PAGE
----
• Unfortunately, I don't think records are kept of the hot network posts. However, it was correct that this particular question appeared there (you can check, now, on stackexchange.com/questions?pagesize=50). The highest scoring answer was also tweeted, but I have no way to check what its score was when it was tweeted. Possibly, the hot network questions list and the twitter account share a data source, so that may indicate when the question first appeared in the list - but that is conjecture. – user2953 Jul 20 '17 at 8:14
  • @Keelan Thanks for doing the graph (I love data), actually I think it does show a trend (doing a rough regression analysis), note how the 'fallacies*20' line rises to meet and finally overtop the 'all questions' line. Not that there's anything we can do about it, I suppose, I just think it trivialises the site a bit. – Isaacson Jul 20 '17 at 9:25
  • I don't do twitter, does this happen often, or is it perhaps as good a reason as any why this question seemed so suddenly popular? – Isaacson Jul 20 '17 at 9:26
  • I don't see what you mean. Since the second half of 2014, the blue line is around the yellow line. It overtops it a couple of times but gets below again as well. There seems to be a biannual repetition in that, so it may be related to semesters, but it's not very strong. Currently, like in the same period in 2016 and 2015, we are in a fallacy maximum, but looking at the graph I don't see a reason why the blue line would not get below again. About twitter, I wouldn't know. This account tweets several posts on a day so it is unlikely to be the sole cause. – user2953 Jul 20 '17 at 11:46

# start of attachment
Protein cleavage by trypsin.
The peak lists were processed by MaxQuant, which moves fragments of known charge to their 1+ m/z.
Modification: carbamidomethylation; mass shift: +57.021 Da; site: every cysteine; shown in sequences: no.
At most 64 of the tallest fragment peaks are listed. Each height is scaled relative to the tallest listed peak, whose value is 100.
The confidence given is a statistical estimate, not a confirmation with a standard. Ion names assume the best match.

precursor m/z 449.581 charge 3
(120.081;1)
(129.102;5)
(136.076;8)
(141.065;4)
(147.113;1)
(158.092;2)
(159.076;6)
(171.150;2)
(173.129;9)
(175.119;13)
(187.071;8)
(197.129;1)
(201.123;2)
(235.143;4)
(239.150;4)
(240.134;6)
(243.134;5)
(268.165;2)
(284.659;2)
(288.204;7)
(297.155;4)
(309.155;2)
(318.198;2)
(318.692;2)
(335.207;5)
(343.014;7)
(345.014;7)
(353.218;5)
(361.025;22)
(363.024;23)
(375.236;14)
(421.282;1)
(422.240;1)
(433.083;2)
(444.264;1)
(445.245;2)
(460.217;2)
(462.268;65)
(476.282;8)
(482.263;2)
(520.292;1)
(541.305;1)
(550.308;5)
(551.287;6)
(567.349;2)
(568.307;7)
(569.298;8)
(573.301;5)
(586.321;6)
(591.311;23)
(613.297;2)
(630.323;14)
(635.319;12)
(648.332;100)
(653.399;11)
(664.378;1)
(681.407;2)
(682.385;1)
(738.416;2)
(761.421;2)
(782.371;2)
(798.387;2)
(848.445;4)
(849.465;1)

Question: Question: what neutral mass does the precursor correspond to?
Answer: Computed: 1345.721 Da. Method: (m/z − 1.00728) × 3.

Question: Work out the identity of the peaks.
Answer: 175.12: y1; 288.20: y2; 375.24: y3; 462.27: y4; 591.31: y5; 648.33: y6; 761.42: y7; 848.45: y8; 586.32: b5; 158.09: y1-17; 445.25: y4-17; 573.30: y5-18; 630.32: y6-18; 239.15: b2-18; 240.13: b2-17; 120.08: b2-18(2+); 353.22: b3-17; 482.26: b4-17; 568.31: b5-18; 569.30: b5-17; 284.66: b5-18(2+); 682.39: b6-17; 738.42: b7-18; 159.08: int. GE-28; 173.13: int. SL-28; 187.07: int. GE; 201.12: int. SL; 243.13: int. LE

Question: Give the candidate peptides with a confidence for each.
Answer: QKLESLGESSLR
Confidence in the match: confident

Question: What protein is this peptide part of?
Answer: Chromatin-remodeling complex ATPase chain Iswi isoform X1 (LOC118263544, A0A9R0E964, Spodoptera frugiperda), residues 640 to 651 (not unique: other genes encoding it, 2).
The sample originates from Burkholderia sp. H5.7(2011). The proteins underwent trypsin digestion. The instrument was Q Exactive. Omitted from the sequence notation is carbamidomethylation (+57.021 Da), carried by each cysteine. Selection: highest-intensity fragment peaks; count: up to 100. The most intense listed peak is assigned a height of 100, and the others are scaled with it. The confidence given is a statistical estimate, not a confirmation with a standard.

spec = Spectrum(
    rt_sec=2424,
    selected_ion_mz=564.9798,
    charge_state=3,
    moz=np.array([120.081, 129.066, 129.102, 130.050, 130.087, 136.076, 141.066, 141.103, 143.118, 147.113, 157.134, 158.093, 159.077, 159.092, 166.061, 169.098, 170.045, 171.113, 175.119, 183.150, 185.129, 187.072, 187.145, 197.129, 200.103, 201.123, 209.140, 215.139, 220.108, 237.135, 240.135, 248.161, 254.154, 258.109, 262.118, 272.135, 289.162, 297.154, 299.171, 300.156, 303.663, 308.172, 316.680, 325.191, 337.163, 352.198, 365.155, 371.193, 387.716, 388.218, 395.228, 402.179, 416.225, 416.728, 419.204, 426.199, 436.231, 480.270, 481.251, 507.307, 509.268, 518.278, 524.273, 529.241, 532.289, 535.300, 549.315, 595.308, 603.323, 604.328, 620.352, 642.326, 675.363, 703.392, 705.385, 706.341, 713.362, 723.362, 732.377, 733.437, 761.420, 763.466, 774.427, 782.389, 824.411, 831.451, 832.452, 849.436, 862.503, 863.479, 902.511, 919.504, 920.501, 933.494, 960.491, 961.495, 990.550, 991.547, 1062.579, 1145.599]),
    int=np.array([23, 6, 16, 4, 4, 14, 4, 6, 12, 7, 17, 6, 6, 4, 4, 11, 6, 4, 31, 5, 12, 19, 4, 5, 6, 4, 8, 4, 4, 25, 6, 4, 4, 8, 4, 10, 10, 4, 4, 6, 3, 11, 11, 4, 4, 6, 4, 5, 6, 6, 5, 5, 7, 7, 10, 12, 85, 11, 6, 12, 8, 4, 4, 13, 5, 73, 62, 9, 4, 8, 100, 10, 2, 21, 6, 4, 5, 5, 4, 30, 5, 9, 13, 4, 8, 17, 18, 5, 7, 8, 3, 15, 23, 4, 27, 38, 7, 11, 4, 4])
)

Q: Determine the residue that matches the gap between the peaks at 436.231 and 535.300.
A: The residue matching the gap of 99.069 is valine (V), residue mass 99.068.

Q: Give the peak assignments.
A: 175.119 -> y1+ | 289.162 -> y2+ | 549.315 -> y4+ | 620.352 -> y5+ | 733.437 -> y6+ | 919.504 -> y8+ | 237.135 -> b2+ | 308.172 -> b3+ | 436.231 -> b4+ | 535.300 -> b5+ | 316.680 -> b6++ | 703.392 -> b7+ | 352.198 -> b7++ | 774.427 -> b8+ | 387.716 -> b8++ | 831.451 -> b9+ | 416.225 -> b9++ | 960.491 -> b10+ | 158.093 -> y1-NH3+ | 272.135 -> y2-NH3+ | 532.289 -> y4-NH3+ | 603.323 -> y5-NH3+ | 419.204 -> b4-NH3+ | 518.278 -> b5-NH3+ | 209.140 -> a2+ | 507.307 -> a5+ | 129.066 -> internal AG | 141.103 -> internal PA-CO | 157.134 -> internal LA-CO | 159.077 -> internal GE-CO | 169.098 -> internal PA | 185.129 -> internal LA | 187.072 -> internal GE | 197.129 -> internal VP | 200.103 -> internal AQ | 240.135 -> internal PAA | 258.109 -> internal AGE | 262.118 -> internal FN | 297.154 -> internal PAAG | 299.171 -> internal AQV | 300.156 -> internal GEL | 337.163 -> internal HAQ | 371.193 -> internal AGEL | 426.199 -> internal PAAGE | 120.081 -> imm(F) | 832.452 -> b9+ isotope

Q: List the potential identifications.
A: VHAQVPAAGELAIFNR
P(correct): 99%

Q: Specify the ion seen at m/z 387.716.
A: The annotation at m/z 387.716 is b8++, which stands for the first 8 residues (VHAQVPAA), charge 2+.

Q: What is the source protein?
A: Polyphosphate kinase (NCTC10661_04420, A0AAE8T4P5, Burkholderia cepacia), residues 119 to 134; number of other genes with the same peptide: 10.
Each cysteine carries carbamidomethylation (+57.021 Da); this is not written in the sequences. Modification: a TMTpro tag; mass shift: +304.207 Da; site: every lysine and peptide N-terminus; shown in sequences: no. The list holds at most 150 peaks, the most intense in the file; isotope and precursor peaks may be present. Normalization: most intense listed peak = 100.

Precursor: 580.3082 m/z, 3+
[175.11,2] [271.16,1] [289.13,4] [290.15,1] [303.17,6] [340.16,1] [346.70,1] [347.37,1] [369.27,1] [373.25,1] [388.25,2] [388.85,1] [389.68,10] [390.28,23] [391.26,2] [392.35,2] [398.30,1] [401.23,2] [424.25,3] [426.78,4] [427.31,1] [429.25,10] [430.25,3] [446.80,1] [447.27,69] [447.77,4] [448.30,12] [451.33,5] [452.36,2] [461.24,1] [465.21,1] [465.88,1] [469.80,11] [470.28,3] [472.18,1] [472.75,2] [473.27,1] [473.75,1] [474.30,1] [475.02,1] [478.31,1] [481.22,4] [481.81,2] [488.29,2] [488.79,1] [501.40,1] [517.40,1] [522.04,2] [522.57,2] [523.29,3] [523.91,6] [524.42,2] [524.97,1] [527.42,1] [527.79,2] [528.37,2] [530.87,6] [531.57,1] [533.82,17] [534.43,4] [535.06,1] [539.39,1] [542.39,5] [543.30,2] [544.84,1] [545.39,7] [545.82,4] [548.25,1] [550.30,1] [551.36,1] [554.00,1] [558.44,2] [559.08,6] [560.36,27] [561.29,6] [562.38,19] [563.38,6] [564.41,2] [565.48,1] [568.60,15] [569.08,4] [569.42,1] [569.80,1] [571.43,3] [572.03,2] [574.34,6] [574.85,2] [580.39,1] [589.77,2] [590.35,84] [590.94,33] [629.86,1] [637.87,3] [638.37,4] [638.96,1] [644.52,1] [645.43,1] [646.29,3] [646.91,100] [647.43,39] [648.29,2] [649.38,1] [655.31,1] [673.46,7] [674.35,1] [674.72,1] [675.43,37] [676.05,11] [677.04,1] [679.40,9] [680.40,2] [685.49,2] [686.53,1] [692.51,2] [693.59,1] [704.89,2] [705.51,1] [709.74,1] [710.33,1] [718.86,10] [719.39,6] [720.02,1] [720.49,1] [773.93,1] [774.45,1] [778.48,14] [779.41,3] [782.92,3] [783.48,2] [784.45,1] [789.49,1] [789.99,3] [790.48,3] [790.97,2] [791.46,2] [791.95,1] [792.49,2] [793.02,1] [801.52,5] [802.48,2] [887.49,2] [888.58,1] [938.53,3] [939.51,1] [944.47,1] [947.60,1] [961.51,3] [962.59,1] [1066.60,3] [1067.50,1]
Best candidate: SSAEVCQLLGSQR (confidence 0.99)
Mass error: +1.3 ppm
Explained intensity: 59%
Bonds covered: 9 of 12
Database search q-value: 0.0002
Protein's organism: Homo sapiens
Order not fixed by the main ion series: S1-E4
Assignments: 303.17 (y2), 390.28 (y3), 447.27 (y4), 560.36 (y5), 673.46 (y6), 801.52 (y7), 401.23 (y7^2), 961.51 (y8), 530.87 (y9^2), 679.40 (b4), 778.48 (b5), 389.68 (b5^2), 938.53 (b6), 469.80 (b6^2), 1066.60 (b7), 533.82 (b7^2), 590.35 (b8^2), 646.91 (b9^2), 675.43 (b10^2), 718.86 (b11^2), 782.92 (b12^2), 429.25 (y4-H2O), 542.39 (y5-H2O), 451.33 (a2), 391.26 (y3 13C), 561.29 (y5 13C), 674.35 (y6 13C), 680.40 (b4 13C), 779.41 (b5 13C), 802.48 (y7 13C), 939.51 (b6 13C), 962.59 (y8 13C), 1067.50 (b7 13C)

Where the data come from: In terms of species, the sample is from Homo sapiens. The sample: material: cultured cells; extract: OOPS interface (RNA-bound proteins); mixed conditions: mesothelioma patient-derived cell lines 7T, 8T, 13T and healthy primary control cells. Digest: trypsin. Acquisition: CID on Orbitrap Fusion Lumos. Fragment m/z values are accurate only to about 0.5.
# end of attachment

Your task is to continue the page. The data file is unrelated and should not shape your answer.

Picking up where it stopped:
• @Keelan, I just did a least squares regression to a straight line (the least subtle, but simplest linear trend test) to find that there was indeed a weak linear trend of increasing ratio over time if you eliminate all the noise (of which, as you say, there is a lot). Hopefully it's just a random trend and not an indicator of anything. Unless maybe people like the name this fallacy game, in which case vive la mode!. – Isaacson Jul 20 '17 at 12:09
  • This trend exists over all data, but does it also over the last 2-3 years? – user2953 Jul 20 '17 at 18:22
  • Here is another "viral" question from recent memory, What is the difference (if any) between “not true” and “false”? Fortunately, this happens very rarely. See discussions on Math Meta (their hot vote totals dwarf ours) and Meta Meta, they describe how it usually happens. – Conifold Jul 21 '17 at 3:38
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    @Conifold Thanks for the links, they do seem to confirm that Twitter and HNNQ are probably involved, but I think everyone's missing the point of what I'm asking, it's not that this question "went viral" in the same way others have done. It's view count is double the previous highest (which was only a few days before) and nearly triple the one before that. The question and all three top answers are the highest ever scoring per day by a huge margin. It's the scale of it I don't get. – Isaacson Jul 21 '17 at 6:54
  • @Keelan I see what you mean. The trend is there for the last 2 yrs but very much weaker, not statistically significant, it's levelling off but at a much higher ratio (about double) than it was before the sudden spike. – Isaacson Jul 21 '17 at 6:55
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    @Not_Here Yes, that's what concerned me about this example (which maybe I should have posted as a separate Meta question rather than an edit to this one), not only the close votes, but the top voted comments outlining exactly how it is both a duplicate and not really a philosophy question in any case. With regards to the traffic, a quick glance at the homepage shows that your reservations are justified, the sub 100 view tallies common before the viral question continue unaltered after it. The 11,000 viewers simply came, looked at (and voted on) that one question and then left. – Isaacson Sep 6 '17 at 11:55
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I think there's two things which Keelan identifies well in the comments.

First, fallacies questions are popular especially with people coming from a lay conception of philosophy. There's several groups that emphasize them in purporting to have the one-true-philosophy including Christian apologists, atheist apologists, and critical thinking gurus.